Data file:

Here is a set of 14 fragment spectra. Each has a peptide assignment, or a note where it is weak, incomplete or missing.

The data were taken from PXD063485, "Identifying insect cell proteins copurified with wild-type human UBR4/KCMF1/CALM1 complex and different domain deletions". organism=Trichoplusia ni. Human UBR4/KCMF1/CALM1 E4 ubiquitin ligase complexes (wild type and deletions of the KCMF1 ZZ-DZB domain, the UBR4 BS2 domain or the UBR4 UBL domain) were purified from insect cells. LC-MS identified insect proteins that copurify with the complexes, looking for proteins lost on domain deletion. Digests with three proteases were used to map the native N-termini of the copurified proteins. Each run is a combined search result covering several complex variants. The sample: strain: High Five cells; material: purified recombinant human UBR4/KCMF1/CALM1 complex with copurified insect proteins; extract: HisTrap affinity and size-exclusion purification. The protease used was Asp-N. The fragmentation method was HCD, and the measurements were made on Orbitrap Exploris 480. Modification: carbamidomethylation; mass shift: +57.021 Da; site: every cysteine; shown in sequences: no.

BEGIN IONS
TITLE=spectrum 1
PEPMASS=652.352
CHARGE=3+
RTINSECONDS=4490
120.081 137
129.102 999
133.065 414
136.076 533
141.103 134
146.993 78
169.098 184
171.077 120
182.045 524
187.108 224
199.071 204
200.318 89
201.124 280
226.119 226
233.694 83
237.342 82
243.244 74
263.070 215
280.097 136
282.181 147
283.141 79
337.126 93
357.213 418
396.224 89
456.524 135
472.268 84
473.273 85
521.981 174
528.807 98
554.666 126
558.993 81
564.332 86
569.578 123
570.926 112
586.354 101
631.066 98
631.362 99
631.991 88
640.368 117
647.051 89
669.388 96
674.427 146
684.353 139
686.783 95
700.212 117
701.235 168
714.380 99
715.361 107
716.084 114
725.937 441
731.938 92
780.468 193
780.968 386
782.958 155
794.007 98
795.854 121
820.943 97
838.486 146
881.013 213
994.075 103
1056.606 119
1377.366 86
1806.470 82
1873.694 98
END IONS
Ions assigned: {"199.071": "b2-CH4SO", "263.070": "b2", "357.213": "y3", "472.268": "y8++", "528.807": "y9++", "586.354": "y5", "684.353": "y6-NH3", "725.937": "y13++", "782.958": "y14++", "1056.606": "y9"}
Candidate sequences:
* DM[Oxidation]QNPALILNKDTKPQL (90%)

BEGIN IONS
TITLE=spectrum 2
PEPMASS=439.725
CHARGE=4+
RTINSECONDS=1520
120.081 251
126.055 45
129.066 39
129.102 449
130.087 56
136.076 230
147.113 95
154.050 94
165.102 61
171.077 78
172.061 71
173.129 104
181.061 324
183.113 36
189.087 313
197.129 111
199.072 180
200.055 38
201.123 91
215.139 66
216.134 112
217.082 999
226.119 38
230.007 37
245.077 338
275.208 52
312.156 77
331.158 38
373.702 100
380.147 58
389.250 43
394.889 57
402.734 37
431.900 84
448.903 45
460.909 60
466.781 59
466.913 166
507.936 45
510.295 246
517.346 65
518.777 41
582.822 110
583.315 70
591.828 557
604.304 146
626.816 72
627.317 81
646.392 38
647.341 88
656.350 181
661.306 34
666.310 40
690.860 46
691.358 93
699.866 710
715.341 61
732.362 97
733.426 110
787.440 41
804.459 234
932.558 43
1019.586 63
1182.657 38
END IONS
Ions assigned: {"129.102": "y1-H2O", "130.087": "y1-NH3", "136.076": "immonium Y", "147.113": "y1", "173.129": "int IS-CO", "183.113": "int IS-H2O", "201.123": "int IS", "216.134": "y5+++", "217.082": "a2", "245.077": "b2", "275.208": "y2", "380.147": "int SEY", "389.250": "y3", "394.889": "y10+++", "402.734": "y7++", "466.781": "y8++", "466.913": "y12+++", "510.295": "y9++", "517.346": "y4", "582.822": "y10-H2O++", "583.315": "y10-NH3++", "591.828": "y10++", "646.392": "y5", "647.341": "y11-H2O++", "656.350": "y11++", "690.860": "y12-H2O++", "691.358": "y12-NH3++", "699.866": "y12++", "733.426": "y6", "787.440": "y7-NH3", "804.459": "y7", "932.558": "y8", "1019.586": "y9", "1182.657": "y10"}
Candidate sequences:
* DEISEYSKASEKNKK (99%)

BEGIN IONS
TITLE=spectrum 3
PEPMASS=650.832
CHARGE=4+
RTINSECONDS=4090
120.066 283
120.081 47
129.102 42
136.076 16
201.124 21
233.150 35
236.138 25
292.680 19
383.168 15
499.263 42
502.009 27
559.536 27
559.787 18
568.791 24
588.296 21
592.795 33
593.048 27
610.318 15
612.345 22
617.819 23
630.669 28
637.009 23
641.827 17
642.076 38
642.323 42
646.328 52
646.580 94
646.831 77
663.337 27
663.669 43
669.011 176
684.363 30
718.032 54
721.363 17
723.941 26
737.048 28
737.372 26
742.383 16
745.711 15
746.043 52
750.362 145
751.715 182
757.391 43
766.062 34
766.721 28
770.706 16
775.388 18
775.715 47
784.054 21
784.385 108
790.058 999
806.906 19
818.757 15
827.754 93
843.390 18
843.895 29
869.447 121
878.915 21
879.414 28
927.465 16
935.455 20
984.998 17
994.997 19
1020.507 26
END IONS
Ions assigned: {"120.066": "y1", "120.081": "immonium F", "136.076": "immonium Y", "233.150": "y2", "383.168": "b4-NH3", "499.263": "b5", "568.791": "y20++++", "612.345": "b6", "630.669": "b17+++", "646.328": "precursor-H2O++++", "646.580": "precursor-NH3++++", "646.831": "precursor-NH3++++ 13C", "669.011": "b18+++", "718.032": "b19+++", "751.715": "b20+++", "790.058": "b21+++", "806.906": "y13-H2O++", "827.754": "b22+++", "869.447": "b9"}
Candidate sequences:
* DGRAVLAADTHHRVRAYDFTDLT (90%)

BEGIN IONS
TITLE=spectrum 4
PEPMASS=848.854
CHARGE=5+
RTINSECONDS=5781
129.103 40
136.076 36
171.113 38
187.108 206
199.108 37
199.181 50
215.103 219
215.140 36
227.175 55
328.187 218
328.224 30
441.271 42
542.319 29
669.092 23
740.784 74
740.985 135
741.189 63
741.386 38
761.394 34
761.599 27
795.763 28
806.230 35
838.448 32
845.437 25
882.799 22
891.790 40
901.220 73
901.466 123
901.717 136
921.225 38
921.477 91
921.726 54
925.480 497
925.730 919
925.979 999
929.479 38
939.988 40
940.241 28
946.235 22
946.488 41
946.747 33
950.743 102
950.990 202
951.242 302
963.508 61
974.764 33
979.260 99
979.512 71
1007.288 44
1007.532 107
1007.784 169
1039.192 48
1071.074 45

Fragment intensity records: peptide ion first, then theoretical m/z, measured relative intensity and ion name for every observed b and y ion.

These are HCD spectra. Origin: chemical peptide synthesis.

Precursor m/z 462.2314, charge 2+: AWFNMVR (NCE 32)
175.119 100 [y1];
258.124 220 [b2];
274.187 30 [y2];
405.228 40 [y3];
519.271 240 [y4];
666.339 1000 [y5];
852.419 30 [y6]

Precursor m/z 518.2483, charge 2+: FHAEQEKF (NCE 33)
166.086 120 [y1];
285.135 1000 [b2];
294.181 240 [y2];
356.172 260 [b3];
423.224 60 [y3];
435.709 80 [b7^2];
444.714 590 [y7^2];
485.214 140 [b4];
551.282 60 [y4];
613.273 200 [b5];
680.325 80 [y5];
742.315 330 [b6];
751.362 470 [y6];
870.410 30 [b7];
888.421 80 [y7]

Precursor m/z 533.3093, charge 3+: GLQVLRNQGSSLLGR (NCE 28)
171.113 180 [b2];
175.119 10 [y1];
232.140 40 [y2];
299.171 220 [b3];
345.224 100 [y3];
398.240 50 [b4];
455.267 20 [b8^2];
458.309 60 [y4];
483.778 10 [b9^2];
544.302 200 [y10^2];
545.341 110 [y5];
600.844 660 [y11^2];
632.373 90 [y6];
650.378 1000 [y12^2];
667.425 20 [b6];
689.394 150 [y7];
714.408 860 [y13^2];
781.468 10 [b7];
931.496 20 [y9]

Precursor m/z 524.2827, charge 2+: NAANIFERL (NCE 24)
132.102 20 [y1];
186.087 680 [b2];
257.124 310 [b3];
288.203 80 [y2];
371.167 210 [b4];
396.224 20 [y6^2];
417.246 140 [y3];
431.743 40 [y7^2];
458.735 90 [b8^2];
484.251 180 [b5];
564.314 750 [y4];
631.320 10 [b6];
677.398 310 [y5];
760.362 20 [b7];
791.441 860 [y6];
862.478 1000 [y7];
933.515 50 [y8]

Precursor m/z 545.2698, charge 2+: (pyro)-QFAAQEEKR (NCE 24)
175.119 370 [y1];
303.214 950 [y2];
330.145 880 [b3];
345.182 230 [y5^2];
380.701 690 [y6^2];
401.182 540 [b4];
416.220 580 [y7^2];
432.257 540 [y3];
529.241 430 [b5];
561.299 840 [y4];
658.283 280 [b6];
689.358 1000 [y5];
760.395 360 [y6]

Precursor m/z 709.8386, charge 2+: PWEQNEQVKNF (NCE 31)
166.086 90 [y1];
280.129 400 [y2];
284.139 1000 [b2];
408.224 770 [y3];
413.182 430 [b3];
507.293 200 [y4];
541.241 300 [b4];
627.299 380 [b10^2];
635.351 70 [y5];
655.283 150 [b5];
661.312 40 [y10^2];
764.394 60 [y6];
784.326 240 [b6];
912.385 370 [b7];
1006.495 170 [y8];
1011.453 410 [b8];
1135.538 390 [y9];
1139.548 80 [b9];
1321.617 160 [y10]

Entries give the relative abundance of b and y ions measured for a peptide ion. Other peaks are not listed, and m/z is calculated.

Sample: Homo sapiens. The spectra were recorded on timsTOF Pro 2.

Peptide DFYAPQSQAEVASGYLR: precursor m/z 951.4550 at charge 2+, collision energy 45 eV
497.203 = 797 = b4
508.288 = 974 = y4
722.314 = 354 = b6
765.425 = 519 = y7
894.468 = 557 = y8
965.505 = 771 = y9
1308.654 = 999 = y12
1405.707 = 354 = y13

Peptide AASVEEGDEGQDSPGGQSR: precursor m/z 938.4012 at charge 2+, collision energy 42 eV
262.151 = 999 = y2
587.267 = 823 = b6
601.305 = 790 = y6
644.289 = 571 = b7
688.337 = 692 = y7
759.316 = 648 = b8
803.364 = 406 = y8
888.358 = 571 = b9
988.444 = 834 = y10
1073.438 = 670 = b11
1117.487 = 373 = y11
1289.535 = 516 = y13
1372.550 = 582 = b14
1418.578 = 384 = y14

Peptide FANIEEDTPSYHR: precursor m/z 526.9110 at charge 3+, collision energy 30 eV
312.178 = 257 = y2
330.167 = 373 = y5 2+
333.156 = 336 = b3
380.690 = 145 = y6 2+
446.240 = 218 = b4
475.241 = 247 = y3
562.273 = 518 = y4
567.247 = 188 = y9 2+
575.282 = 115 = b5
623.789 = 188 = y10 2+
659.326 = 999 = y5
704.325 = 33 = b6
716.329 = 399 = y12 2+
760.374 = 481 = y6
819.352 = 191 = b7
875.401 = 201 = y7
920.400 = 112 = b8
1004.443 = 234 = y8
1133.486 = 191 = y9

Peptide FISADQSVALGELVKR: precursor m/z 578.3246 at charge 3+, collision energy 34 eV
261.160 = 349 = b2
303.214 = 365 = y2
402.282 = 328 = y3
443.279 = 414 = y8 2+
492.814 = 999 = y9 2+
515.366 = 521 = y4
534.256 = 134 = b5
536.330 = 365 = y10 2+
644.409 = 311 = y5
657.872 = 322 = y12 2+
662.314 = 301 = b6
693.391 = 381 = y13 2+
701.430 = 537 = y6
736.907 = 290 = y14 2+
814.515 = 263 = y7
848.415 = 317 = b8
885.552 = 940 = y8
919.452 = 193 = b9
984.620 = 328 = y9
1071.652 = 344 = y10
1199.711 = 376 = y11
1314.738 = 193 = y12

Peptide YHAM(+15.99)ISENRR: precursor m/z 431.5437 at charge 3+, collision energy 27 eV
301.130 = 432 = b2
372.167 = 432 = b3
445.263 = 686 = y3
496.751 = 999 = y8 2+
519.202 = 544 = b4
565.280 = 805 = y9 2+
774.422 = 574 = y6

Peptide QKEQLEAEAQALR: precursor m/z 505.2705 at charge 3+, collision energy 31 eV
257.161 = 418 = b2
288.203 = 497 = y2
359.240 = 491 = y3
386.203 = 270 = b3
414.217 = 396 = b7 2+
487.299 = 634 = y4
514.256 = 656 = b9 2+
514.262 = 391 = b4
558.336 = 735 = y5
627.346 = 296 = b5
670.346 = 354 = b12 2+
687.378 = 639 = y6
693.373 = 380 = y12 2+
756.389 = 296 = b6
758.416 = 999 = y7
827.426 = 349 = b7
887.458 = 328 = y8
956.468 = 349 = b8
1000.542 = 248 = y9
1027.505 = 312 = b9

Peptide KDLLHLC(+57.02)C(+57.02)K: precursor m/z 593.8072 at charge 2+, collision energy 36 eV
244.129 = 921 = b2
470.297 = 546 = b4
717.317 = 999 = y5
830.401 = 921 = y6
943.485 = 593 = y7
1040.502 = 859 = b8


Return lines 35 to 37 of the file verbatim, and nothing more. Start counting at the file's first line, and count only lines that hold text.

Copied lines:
521.981 174
528.807 98
554.666 126